Lilly Receives Positive CHMP Opinion for Ixekizumab for the Treatment of Moderate-to-Severe Plaque Psoriasis

Feb 26, 2016, 08:58 ET from Eli Lilly and Company

INDIANAPOLIS, Feb. 26, 2016 /PRNewswire/ -- Eli Lilly and Company (NYSE: LLY) announced today that the European Medicines Agency's (EMA) Committee for Medicinal Products for Human Use (CHMP) has issued a positive opinion for ixekizumab for the treatment of moderate-to-severe plaque psoriasis in adults in the European Union (EU) who are candidates for systemic therapy. Ixekizumab is designed to specifically target IL-17A, a protein that plays a key role in driving underlying inflammation in psoriasis.1

This is the first regulatory step toward approval for ixekizumab in Europe. The CHMP positive opinion is now referred for final action to the European Commission, which grants approval in the EU. The Commission usually makes a decision on marketing authorization within two to three months of the CHMP issuing its recommendation.

Psoriasis is a chronic autoimmune disease that affects the skin.2  Psoriasis affects 125 million people worldwide, approximately 20 percent of whom have moderate-to-severe plaque psoriasis.2,3 Plaque psoriasis is the most common form of the condition and appears as raised, red patches of skin covered with a silvery, white buildup of dead skin cells, which are often painful or itchy.2 The exact cause of psoriasis is unknown, though genetics and environmental factors are known to play a role in the development of the disease.2 In addition to physical symptoms, psoriasis can have a significant impact on an individual's quality of life and has been associated with an increased risk of other serious health conditions, including diabetes and heart disease.2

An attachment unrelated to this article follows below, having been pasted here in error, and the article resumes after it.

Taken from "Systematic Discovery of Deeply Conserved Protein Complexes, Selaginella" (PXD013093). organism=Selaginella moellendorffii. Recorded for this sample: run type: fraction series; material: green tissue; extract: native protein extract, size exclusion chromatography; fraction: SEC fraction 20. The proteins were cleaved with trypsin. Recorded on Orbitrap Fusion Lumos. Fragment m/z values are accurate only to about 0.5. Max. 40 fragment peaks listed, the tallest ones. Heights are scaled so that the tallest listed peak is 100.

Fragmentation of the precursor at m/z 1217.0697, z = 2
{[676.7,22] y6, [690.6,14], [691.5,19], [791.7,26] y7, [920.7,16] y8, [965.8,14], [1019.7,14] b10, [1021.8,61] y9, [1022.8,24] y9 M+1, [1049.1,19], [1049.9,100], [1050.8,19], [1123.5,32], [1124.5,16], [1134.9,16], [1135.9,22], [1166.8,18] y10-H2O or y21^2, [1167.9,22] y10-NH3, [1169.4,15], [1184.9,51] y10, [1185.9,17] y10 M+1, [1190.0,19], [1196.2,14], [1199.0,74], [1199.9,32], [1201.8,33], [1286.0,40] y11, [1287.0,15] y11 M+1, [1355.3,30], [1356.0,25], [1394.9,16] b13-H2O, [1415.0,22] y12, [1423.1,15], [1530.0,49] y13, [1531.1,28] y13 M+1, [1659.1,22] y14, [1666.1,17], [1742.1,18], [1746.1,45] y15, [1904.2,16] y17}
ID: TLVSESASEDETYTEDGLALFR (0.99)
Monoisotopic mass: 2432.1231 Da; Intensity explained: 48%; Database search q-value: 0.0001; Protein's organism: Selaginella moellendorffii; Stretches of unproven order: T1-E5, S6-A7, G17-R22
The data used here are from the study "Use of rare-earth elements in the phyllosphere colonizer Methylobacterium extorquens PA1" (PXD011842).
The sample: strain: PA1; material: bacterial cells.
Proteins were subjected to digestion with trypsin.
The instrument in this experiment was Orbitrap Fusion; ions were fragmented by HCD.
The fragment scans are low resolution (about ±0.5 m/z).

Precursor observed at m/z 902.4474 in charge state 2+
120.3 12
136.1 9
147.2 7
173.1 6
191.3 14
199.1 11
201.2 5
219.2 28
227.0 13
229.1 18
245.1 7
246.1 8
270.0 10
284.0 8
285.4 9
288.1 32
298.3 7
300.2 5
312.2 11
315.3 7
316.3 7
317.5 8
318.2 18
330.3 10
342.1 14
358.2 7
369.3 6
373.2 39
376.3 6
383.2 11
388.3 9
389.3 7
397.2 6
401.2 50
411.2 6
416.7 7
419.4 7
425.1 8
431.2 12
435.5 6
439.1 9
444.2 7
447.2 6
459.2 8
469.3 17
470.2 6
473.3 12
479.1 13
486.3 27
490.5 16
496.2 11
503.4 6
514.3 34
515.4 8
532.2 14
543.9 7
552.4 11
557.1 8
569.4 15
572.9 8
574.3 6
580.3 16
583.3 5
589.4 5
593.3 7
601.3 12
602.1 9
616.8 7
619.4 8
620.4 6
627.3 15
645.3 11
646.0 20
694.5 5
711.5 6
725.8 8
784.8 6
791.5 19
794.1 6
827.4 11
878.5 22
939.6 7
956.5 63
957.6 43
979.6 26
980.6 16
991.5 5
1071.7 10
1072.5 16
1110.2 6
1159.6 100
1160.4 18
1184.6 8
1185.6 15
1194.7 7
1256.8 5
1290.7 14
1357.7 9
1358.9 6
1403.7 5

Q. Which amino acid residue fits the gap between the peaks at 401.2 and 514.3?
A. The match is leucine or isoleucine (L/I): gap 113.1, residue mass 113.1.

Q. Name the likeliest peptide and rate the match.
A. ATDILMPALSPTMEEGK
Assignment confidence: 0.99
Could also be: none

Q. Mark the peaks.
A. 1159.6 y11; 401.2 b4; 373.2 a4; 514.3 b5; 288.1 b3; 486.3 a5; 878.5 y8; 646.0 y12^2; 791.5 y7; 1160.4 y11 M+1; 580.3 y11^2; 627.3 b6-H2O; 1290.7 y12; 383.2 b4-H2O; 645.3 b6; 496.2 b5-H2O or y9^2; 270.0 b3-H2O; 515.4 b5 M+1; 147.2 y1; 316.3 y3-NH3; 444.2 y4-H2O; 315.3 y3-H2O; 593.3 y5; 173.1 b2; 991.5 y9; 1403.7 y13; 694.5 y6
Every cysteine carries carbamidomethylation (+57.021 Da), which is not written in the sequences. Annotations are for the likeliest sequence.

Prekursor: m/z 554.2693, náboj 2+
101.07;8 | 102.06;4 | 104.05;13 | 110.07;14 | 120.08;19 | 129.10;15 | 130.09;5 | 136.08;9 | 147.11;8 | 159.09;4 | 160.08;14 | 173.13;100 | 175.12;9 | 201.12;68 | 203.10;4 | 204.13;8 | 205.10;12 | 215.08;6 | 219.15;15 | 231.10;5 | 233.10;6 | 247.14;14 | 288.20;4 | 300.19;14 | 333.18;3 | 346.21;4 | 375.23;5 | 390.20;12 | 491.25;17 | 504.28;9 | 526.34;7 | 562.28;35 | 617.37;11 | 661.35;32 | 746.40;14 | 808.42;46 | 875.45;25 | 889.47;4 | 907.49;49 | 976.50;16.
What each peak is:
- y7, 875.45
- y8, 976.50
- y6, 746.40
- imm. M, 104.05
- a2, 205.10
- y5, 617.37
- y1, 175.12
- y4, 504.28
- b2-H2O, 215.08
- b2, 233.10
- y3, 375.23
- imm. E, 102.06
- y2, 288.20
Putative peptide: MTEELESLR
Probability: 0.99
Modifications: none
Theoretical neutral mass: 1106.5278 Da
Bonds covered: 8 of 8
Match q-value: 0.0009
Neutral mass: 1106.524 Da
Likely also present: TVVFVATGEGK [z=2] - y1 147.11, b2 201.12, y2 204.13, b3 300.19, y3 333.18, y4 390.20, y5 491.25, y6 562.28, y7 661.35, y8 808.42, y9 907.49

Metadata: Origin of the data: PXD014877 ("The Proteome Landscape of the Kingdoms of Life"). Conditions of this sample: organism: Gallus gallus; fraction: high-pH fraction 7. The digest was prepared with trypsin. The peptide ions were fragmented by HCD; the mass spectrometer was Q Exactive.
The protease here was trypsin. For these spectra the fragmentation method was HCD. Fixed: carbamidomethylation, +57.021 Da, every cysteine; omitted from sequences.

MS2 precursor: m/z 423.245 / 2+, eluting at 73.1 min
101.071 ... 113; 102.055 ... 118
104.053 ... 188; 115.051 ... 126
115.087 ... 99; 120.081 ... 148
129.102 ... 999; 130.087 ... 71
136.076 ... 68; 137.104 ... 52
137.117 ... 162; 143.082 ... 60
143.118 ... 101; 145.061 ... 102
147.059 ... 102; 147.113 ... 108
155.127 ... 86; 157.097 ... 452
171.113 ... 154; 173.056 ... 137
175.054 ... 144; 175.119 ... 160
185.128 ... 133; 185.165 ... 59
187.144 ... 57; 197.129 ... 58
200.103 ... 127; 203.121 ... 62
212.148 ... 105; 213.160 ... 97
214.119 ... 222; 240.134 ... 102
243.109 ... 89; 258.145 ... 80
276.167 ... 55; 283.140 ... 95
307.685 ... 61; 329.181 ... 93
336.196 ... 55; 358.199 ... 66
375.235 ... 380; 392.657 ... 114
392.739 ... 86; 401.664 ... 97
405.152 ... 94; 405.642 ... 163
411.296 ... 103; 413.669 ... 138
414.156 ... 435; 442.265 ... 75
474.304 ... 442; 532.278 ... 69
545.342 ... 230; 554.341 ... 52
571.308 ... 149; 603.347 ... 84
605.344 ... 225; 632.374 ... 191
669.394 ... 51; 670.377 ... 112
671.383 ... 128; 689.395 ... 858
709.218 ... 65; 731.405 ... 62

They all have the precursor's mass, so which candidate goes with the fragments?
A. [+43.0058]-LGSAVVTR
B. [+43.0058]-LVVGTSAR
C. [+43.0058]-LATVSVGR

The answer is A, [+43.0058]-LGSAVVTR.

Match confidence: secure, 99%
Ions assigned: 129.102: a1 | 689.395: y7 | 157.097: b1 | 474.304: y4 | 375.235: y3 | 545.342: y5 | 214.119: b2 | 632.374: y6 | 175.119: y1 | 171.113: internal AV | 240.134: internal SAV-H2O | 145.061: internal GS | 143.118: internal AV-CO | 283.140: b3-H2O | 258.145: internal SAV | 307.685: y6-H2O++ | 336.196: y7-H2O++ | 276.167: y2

"Psoriasis is a serious, chronic disease that can also have a significant, and sometimes debilitating, psychological and social impact," said Andrew Hotchkiss, president of Lilly's European and Canadian operations. "This CHMP positive opinion is a significant milestone in our quest to offer physicians a new treatment option for their patients with moderate-to-severe plaque psoriasis."

The CHMP positive opinion for ixekizumab was based on findings from the largest Phase 3 trial program in moderate-to-severe plaque psoriasis evaluated by regulatory authorities to date. This clinical program included three double-blind, multicenter, Phase 3 studies—UNCOVER-1, UNCOVER-2 and UNCOVER-3—which demonstrated the safety and efficacy of ixekizumab in more than 3,800 patients in 21 countries with moderate-to-severe plaque psoriasis. All three studies evaluated the safety and efficacy of ixekizumab (80 mg every two weeks, following a 160-mg starting dose) compared to placebo after 12 weeks. UNCOVER-2 and UNCOVER-3 included an additional comparator arm in which patients received etanercept (50 mg twice a week) for 12 weeks.

In these studies, the co-primary efficacy endpoints at 12 weeks were Psoriasis Area Severity Index (PASI) 75 and static Physician's Global Assessment (sPGA) 0 or 1.1 PASI measures the extent and severity of psoriasis by assessing average redness, thickness and scaliness of skin lesions (each graded on a zero to four scale), weighted by the body surface area of involved skin, while the sPGA is the physician's assessment of severity of a patient's psoriasis lesions overall at a specific point in time and is a required measure the FDA uses to evaluate effectiveness.4

About Ixekizumab
Ixekizumab is an IgG4 monoclonal antibody that selectively binds with interleukin 17A (IL-17A) cytokine (<3pM) and inhibits its interaction with the IL-17 receptor. IL-17A is a naturally occurring cytokine that is involved in normal inflammatory and immune responses. Ixekizumab inhibits the release of pro-inflammatory cytokines and chemokines.